The Supreme Court on Friday observed that it would examine changes being made to the National Accountability Ordinance 1999 — the NAB law — by the federal government as it could not overlook the efforts to “minimise the role” of the accountability watchdog.
The remarks were made by Chief Justice Umar Ata Bandial during the hearing of a suo moto case against alleged intervention in high-profile cases, including that of Prime Minister Shehbaz Sharif and his son Chief Minister Hamza Shehbaz, by the government.
A five-member bench comprising Justice Munib Akhtar, Justice Ijazul Ahsan, Justice Mazahar Ali Akbar Naqvi, and Justice Muhammad Ali Mazhar, is hearing the case.
During the hearing today, the chief justice also commented on the appointment of the new NAB chief following the retirement of Justice (retd) Javed Iqbal. The top judge hoped the federal government would appoint a person of integrity to head the bureau.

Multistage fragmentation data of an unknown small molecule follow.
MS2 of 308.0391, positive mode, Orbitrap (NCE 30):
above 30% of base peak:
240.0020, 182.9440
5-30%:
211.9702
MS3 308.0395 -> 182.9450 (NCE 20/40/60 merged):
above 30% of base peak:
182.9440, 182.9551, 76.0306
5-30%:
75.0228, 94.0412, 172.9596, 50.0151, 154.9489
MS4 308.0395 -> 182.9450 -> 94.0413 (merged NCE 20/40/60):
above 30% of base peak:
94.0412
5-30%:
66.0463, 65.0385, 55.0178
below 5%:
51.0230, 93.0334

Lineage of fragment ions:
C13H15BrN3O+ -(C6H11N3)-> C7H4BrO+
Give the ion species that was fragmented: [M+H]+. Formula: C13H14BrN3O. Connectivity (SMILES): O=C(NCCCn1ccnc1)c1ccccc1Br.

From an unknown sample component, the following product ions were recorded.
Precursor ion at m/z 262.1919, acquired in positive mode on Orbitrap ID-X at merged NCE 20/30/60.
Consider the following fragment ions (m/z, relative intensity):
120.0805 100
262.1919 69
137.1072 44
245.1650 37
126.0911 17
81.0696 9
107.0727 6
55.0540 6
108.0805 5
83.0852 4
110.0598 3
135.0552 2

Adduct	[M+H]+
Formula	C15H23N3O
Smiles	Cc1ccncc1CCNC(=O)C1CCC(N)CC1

The CJ told the NAB prosecutor general to inform the apex court in case there was pressure on the accountability watchdog to drop certain cases.
The judge also asked the NAB lawyer to pursue corruption cases that could lead to a conviction and drop those where evidence was lacking.
Justice Ijazul Ahsan told the accountability watchdog to share a complete record of high-profile cases with the top court.
‘Reconsider ECL changes’
The top court had also taken up the issue of the removal of names from the Exit Control List (ECL) by the government through a decision made by the cabinet.
During the hearing, the bench said it would give time to the government to reconsider amendments to the ECL rules.
The CJP said that the court’s objections regarding the conflict of interest and the applicability of ECL rules retrospectively had substance as members of the cabinet were on the ECL themselves.
The chief justice further said that they do not want to interfere in the executive affairs at this time as one of the beneficiaries of these amendments – Finance Minister Miftah Ismail – may have gone abroad for important assignments.